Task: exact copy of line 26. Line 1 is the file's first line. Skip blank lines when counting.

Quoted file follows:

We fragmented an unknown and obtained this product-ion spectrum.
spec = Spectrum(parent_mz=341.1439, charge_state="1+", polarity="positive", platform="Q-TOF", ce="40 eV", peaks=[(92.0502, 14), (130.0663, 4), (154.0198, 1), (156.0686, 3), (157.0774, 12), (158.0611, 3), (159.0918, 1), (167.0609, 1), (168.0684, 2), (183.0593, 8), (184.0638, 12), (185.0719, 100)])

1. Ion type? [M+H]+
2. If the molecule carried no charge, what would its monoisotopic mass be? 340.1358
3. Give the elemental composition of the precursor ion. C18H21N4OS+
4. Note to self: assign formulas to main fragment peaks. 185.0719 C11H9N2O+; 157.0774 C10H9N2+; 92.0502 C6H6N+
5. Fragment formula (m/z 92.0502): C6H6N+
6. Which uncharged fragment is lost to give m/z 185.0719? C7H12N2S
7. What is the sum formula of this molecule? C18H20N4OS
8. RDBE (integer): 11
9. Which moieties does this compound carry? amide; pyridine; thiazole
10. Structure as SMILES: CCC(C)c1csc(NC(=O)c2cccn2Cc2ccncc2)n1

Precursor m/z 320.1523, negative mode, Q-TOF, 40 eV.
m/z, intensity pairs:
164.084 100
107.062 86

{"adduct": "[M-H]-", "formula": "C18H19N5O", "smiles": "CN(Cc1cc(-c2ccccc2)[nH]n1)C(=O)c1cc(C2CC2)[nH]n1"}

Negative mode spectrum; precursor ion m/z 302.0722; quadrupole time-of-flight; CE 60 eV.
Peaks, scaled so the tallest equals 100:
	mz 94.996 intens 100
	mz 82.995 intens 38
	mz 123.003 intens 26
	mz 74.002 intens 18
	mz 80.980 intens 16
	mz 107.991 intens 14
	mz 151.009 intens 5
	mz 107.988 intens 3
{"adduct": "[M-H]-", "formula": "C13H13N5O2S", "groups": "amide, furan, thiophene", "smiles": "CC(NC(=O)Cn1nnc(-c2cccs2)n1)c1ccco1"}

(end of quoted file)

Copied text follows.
	mz 151.009 intens 5